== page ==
Some of the most beautiful parades that I have photographed are ones organized by the Mon people of Phra Pradaeng. They originally came from Southern Burma where they were once rulers of their own kingdom. Due to persecution and wars, they have fled their homeland and can be found in neighbouring countries such as Thailand. It is estimated that 30 provinces around Thailand have Mon communities. Many of them seem to be in the Phra Phradaeng District of Samut Prakan, Pak Kret district in Nonthaburi and Samut Sakhon Province.
The Mon people have integrated into Thai society so much that you don’t really notice them much these days. However, this week, the Mons of Samut Prakan have a number of cultural activities. The first big one in Phra Pradaeng was on 13th April. This was the Swan and Centipede Parade Festival. I was over there yesterday and it was really good to see so many Mons wearing their traditional clothes. A rare sight these days. The next big event for them is Songkran on 22-24 April 2011 which they always celebrate the first weekend after the rest of the country.
The parade through Phra Pradaeng yesterday reminds the Mon people of their homeland. According to legend, Buddha once went to Burma where he saw two swans swimming next to an island. He named this land Hongsawadee. Over the years the island expanded and eventually the Mon people settled there. The word “hongsa” means swan. The Buddha also predicted that Buddhism would prosper here.The Centipede Flag represents that Buddha’s teaching. The claws of the centipede show that the Mon people will never be afraid of their enemies.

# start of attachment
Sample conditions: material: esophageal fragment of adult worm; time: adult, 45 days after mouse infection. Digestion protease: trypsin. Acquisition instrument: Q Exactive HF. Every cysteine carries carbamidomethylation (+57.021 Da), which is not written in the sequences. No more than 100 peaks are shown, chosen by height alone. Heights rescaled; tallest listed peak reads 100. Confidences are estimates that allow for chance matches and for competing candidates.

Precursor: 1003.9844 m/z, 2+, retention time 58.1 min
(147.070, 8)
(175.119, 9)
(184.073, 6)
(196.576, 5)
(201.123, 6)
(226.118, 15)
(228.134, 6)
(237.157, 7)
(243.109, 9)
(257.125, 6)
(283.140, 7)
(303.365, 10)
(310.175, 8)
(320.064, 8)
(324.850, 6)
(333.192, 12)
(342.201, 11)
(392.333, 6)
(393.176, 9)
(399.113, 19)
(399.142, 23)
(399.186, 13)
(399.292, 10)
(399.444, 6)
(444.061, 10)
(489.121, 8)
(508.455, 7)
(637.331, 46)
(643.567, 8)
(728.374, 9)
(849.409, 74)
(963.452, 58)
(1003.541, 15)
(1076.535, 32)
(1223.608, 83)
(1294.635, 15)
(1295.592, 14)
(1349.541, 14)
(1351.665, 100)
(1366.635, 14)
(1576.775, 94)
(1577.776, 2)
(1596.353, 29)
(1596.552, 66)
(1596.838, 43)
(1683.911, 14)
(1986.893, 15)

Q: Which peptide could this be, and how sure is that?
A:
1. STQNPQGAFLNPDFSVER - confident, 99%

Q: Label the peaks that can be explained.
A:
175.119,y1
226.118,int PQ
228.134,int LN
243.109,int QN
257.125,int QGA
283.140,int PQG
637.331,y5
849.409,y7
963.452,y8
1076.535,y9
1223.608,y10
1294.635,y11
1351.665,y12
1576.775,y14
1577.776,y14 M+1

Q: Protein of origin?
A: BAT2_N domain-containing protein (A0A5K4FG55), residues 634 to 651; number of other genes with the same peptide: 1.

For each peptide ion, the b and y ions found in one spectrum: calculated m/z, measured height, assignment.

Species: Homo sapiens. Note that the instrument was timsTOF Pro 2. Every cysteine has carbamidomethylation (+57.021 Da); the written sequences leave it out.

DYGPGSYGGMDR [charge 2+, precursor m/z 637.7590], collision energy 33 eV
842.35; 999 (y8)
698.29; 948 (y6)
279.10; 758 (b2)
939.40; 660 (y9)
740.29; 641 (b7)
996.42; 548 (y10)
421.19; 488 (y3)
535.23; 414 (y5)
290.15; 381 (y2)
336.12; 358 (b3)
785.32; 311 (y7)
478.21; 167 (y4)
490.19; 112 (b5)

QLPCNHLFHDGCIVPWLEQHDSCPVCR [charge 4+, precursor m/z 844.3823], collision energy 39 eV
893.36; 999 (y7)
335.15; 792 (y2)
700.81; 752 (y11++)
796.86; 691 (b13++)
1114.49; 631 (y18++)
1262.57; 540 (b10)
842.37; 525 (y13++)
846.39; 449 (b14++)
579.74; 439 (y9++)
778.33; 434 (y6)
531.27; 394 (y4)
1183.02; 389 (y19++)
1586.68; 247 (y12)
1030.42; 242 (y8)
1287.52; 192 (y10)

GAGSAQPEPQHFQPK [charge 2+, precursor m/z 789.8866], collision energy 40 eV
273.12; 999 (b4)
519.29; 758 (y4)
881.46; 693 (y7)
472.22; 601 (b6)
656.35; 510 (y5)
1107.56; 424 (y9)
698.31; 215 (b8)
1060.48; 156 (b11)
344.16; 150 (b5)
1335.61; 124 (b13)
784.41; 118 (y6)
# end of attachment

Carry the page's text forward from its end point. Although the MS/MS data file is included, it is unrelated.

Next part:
Attending the parade were hundreds of Mon people representing a number of local temples. Each of them carried an image of the “swan” as well as the centipede flag which was hoisted up the flag pole once they got back to their own temple. The parade first went along the waterfront before turning right at Phra Pradaeng District Offfice and then up as far as Wat Klang where it did a u-turn and then back to the start. On the return trip, people representing each of the temples broke away from the parade in order to go back to their respective temples.
I am always worried taking pictures during Songkran parades that I might get my camera equipment wet. Most people respect the fact that I am working. However, it is quite easy to get hit in the crossfire or someone to throw water on you from behind without seeing your camera. However, there was no real cause for concern. Not many people in Phra Pradaeng were playing water fights. This is because they play the week after the rest of the country. This year Songkran here takes place between 22 and 24 April 2011.